Obama's Sinking Approval Could Drag Democrats Down With Him

The one solace for his party: Congress is even more unpopular than the president. 
Larry Downing/Reuters

President Obama's approval rating remains ominously weak among the constituencies that could tip the battle for control of the Senate in November, the latest Allstate/National Journal Heartland Monitor Poll has found.

Obama's overall approval, standing at just 41 percent, remains near the lowest level ever recorded in the 20 Heartland Monitor Polls since April 2009. And only one in four adults say his actions are increasing economic opportunity for people like them, also among his worst showings in the polls. His numbers are especially meager among the non-college and older whites that dominate the electorate in the seven red-leaning states where Democrats must defend Senate seats in November. These findings are taken from the 20th quarterly Allstate/National Journal Heartland Monitor Poll conducted by the Strategic Communications Practice of FTI Consulting.

The one solace for Democrats in the new poll is that Congress is even more unpopular than the president. Just 11 percent of those surveyed said they approved of Congress's performance, while 80 percent disapproved. In the five times the Heartland Monitor has tested Congress' rating since November 2012, only last November did it score more poorly, with just 9 percent approving and 84 percent disapproving.

Generally, though, attitudes toward the incumbent president have played a bigger role than views about Congress in shaping the results of midterm elections. And attitudes toward Obama, and the nation's direction, remain distinctly chilly.

Just 27 percent of those polled said they believed the country is moving in the right direction; 62 percent say they consider it off on the wrong track. That's slightly better than the results last fall, but much gloomier than the assessment around Obama's reelection in fall 2012. The racial gap on this question is huge: 41 percent of minorities say the country is moving in the right direction, but only about half as many whites (22 percent) agree. (Among whites without a college degree, just one in six see the country moving on the right track, only about half the level among whites with at least a four-year degree.)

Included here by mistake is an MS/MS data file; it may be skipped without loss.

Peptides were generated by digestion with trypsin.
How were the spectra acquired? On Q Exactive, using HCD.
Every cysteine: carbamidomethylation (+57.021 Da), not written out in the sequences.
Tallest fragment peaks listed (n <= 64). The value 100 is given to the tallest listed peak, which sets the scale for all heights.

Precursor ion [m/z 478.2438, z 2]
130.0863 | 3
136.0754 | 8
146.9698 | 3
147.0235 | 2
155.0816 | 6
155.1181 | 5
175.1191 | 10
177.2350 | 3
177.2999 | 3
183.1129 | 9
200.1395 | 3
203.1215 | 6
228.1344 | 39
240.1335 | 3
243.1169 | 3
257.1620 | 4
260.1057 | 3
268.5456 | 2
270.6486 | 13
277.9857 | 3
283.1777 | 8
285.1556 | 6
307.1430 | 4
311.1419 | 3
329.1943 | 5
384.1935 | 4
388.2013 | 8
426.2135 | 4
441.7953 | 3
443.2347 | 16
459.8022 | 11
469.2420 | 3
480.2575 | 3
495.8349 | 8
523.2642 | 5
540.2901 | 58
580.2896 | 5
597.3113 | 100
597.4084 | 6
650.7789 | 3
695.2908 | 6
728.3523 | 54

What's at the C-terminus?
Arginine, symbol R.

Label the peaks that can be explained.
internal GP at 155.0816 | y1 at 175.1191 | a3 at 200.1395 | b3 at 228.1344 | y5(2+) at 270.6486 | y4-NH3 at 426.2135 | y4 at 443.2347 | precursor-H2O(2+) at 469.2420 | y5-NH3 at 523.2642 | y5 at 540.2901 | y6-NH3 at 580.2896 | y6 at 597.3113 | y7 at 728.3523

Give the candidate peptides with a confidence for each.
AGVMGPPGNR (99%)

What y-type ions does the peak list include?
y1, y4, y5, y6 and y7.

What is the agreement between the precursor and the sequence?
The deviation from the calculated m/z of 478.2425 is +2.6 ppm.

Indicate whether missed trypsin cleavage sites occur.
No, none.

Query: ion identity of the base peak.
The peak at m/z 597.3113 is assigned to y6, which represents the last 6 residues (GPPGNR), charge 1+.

In the new survey, 41 percent of adults said they approved of Obama's job performance while 52 percent disapproved. Since 2009, the quarterly Heartland Monitor Polls have recorded lower approval ratings for him only last November (at 38 percent) and last September (at 40 percent). The difference between those showings and the latest result falls within the survey's 3.1 percentage point margin of error.

In the latest poll, Obama also faces a formidable intensity gap that could foreshadow turnout challenges for Democrats: The share of adults who strongly disapprove of his performance (39 percent) is nearly double that of those who strongly approve (21 percent).

More troubling for Democrats still may be his especially precarious position with constituencies that loom large for the seven Democratic candidates trying to hold Senate seats in states that voted for Mitt Romney in 2012.

In all of those states—Alaska, Arkansas, Louisiana, Montana, North Carolina, South Dakota and West Virginia—older whites and whites without a four-year college degree represent a substantial share of the electorate. Whites overall represent a larger share of the vote than they do nationally in all of these states except for North Carolina and Louisiana.

Obama's national standing remains tenuous in the new Heartland Monitor Poll with the groups that are key in those states. Among whites overall, just 35 percent said they approve of his performance, while 59 percent disapprove. That's a slight improvement from the previous two Heartland Monitor Polls last fall, but still at the lower end of his range among whites since taking office. Obama faces an even larger 62 percent disapproval from both non-college whites and whites older than 50; only about one-third of each group approve of his performance.

Presented by

Ronald Brownstein is Atlantic Media's editorial director for strategic partnerships. More

Ronald Brownstein, a two-time finalist for the Pulitzer Prize for his coverage of presidential campaigns, is Atlantic Media's editorial director for strategic partnerships, in charge of long-term editorial strategy. He also writes a weekly column and regularly contributes other pieces for the National Journal, contributes to Quartz, and The Atlantic, and coordinates political coverage and activities across publications produced by Atlantic Media.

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